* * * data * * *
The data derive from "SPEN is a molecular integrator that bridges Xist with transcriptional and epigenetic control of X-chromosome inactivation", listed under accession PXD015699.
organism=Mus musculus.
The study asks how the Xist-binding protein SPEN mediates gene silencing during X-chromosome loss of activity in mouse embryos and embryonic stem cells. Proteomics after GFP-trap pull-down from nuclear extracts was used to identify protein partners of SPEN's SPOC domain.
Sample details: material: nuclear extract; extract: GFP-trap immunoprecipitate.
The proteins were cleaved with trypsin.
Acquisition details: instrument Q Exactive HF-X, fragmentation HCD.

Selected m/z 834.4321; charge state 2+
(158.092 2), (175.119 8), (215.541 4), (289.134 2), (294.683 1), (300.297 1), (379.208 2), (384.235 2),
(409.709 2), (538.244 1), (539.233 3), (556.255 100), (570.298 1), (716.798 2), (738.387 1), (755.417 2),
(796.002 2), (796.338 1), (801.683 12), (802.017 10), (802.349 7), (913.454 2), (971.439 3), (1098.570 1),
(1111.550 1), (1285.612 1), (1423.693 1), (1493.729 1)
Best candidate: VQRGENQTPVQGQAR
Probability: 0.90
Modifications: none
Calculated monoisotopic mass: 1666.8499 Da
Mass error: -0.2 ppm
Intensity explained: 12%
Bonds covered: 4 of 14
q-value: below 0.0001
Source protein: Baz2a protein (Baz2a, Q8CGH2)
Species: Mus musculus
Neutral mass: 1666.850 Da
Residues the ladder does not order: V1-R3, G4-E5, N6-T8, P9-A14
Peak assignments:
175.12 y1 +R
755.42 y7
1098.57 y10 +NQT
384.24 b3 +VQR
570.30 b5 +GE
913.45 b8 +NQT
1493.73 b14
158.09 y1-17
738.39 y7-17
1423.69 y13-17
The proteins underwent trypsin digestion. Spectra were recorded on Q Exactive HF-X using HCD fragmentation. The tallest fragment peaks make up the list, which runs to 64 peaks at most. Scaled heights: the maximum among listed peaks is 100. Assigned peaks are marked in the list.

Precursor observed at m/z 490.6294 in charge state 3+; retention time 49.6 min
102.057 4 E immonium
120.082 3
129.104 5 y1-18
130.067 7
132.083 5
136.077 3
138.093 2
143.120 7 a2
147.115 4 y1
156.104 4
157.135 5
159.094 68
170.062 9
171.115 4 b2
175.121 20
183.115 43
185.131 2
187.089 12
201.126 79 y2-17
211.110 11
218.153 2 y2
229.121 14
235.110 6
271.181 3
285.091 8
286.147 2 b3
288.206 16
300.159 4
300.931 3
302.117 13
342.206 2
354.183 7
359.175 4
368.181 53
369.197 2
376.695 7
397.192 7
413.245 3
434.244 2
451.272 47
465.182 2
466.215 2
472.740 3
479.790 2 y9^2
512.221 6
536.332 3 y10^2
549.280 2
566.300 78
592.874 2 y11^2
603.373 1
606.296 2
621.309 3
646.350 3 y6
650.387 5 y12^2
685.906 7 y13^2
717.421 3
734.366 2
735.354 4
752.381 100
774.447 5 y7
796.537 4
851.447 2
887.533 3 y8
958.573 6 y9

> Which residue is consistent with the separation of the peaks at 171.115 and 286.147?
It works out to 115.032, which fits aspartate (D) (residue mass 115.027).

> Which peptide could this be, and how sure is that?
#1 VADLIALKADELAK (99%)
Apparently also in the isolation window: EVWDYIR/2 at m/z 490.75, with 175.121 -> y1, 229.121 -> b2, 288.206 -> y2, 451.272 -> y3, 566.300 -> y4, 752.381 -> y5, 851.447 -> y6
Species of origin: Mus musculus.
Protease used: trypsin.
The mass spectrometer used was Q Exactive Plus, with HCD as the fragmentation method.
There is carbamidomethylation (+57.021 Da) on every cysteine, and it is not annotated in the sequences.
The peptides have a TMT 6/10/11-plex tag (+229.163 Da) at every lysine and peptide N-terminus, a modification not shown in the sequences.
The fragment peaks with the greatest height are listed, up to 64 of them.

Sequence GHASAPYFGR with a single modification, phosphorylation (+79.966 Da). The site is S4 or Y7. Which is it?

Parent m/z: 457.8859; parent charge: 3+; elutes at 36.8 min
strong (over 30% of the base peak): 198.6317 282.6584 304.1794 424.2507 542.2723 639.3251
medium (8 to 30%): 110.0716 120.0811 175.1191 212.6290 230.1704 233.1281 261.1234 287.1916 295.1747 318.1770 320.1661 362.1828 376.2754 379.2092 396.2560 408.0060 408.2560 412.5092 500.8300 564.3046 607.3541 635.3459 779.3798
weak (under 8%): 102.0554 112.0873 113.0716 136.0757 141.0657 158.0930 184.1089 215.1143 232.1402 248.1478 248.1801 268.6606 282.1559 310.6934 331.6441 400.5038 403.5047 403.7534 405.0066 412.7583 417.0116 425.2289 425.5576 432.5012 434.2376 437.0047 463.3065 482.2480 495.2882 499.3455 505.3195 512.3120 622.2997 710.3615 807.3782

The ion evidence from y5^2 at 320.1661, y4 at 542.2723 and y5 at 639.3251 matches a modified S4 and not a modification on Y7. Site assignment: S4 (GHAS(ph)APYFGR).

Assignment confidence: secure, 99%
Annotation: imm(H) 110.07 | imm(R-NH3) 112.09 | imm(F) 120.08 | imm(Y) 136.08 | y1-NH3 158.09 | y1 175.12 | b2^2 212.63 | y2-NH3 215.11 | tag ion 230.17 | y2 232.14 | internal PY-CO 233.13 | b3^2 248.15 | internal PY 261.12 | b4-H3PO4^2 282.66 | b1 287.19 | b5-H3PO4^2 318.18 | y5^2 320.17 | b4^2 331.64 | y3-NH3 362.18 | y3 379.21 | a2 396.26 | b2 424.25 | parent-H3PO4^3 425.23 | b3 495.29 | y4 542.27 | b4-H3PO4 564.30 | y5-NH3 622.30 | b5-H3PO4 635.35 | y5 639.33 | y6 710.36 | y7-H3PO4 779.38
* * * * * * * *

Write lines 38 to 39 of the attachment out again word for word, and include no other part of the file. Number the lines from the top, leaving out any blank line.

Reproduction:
120.082 3
129.104 5 y1-18